Original source: Physics World
The study of protein folding is fundamental in biophysics because it is important for understanding how proteins function in a wide range of biological processes and for investigating diseases like Alzheimer’s and Parkinson’s in which proteins misfold. Thanks to a new quantum approach, researchers in China have now found that proteins could fold much faster than previous calculations suggest.
Proteins consist of a long chain of molecules known as amino acids folded into a 3D shape. Researchers have been studying protein folding since the 1950s, and in 1956, two postdocs working at the Carlsberg Laboratory in Copenhagen, John Schellman and Bill Harrington, were the first to discover that protein folding reactions are very fast and often reversible. However, just over a decade later, physicist and molecular biologist Cyrus Levinthal pointed out that they may be extremely slow.
The Levinthal paradox
In his model, Levinthal assumed that a protein folds through a series of meta-stable intermediate states and that a myriad of different conformations are possible. He estimated that if a protein explored new conformations randomly at the rate at which a single molecular bond can rotate, the time it would take for it to explore all the possible conformations would amount to the age of the universe – even for a protein containing just 100 amino acid residues. Experiments show, however, that proteins can fold in less than a few seconds.
There are many theoretical models today to explain this so-called Levinthal paradox. These include the Ising-like model, the foldon-dependent protein folding model and the nucleation-condensation mechanism. All these models require that simple assumptions of the protein structure be made from the outset, however.
A quantum walk on a definite graph
Researchers at Zhejiang University in Hangzhou led by You-Quan Li and Li-Hua Lu have now put forward a quantum strategy to describe protein folding as a quantum walk on a definite graph. This, they say, provides them with a general scheme without having to resort to simple, “artificial”, hypotheses.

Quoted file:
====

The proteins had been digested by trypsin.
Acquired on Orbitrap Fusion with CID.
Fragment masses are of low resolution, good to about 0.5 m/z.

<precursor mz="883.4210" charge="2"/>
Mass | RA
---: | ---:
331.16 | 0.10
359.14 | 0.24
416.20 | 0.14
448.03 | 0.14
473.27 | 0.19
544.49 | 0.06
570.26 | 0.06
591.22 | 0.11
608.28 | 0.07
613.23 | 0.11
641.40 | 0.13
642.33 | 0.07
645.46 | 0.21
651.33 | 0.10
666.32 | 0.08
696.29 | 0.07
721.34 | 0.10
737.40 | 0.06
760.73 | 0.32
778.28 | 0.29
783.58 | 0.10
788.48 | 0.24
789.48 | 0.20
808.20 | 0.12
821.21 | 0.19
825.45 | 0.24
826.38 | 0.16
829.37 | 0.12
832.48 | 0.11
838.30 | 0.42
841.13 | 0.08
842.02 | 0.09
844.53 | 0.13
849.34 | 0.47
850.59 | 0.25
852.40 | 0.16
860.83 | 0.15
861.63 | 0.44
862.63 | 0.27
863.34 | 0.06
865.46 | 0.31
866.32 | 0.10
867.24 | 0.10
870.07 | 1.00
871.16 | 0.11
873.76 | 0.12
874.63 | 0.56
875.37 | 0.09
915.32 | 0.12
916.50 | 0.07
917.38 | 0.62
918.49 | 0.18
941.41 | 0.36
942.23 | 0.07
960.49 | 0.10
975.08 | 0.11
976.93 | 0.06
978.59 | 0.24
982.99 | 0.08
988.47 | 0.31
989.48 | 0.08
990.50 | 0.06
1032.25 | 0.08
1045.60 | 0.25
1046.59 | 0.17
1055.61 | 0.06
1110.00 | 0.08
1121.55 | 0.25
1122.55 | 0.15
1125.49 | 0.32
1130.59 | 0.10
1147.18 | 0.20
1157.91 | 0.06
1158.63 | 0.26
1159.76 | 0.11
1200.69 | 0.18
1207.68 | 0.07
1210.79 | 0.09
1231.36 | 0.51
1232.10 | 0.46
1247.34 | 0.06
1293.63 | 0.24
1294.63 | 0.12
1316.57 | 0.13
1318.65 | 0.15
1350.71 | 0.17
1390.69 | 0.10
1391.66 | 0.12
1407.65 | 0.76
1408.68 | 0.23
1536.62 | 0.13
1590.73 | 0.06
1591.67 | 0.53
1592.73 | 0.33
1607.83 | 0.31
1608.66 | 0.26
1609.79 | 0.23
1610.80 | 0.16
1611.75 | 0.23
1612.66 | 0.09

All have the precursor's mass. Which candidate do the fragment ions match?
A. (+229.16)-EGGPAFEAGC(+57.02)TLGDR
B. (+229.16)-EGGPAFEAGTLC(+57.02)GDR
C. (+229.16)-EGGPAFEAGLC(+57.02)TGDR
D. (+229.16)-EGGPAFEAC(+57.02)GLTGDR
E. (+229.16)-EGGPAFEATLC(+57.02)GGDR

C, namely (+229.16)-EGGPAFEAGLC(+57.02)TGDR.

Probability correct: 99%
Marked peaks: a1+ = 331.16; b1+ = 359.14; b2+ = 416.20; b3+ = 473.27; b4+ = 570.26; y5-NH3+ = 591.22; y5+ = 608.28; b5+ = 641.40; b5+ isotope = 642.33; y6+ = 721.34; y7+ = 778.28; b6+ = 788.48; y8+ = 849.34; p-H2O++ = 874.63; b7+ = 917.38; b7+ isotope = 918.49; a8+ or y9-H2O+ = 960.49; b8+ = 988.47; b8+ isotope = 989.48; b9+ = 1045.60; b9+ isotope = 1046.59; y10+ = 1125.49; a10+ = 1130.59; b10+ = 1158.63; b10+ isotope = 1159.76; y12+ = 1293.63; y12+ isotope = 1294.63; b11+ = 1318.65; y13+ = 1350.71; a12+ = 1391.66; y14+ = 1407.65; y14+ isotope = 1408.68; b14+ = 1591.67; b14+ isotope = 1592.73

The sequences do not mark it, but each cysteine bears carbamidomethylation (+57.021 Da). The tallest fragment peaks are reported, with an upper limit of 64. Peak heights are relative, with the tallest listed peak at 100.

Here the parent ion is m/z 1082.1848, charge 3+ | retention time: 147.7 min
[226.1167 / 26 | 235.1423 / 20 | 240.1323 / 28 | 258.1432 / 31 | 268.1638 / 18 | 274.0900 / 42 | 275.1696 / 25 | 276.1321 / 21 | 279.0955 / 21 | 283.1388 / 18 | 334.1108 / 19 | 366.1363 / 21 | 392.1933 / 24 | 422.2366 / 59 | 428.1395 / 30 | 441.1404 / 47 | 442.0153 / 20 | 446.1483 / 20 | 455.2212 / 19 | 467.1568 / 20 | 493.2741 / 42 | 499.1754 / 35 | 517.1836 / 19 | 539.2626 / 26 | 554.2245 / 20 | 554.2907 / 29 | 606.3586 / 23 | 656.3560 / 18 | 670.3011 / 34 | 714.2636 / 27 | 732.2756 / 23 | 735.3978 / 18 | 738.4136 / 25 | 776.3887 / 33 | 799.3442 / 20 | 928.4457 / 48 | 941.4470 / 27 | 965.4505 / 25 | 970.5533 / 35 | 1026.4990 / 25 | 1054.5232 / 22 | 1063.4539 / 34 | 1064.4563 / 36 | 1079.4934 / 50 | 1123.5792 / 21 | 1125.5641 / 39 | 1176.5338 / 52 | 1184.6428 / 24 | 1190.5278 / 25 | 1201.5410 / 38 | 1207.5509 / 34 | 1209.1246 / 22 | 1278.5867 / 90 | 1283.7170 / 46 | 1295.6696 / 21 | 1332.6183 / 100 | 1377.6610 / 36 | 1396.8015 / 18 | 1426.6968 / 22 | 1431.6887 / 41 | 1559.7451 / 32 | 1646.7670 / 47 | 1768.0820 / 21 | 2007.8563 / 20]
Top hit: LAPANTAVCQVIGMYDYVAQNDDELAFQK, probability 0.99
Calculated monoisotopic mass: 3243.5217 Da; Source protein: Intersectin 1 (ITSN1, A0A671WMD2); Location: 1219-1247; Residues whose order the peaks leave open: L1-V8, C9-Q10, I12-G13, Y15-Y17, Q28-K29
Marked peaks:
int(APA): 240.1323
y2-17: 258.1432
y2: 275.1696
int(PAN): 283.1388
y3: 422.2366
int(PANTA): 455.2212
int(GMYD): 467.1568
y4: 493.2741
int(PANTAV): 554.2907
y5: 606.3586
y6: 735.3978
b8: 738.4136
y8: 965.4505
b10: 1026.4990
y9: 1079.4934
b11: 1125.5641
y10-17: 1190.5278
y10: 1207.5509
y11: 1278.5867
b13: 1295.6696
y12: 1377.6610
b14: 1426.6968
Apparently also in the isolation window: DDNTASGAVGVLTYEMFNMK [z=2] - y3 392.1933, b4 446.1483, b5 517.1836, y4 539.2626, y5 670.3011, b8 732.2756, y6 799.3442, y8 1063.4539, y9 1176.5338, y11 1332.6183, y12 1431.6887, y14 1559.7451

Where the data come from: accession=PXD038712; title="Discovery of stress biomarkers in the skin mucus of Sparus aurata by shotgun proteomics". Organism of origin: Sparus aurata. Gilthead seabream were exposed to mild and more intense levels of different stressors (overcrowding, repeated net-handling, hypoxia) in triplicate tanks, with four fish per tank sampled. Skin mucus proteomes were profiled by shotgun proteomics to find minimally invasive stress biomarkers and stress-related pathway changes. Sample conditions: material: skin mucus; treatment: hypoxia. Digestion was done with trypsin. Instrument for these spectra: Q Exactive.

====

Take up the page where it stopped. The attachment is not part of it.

“In our technique, we calculate the folding time as the mean first-passage time from the protein’s initial state (a straight-line conformation) to the target, final state (the most compact structure that models the native conformation),” explains Li.
Protein folding time is much shorter
The protein folding time Li and Lu obtained is much shorter than that calculated from classical random walks. “This result should substantially advance the research field of protein folding,” says Li. “It may also help in the development of protein engineering technologies and in the design of protein-based nanodevices.”
In their work, they describe the protein structure by the frequently adopted 2D square lattice model in which a protein is thought of as a chain of non-intersecting units (amino-acid residues). The chains have a given length on the lattice.
“For a protein with n-amino-acid residues, we can calculate the total number Nn of distinct lattice conformations that are different for each protein intermediate structure,” explains Lu. “For example, we have N4= 4 and N6= 22. This technique provides us with a set of Nn objects (a structure set).”
One-step folding process
The researchers say they studied the protein folding process as a one-step folding. “Based on the lattice model, we can naturally define this one-step folding by the displacement of one amino acid in one of the lattice sites,” says Lu. “This approach allows us to establish certain connections between distinct points in a structure set and to draw up a connection graph.
“In other words, two structures are connected via one-step folding if their conformations differ in one site only.”
The model, as it stands, does have its limitations though, insists Li. “In this work, we have put forward a self-contained quantum approach to investigate the problem of protein folding without artificial hypotheses, but we have only considered the case of six residues as a model study.
“For a genuine interpretation of experimental protein-folding time, we will need to apply our approach to more residues,” he tells Physics World.
The research is detailed in Chinese Physics Letters 10.1088/0256-307X/36/8/080305.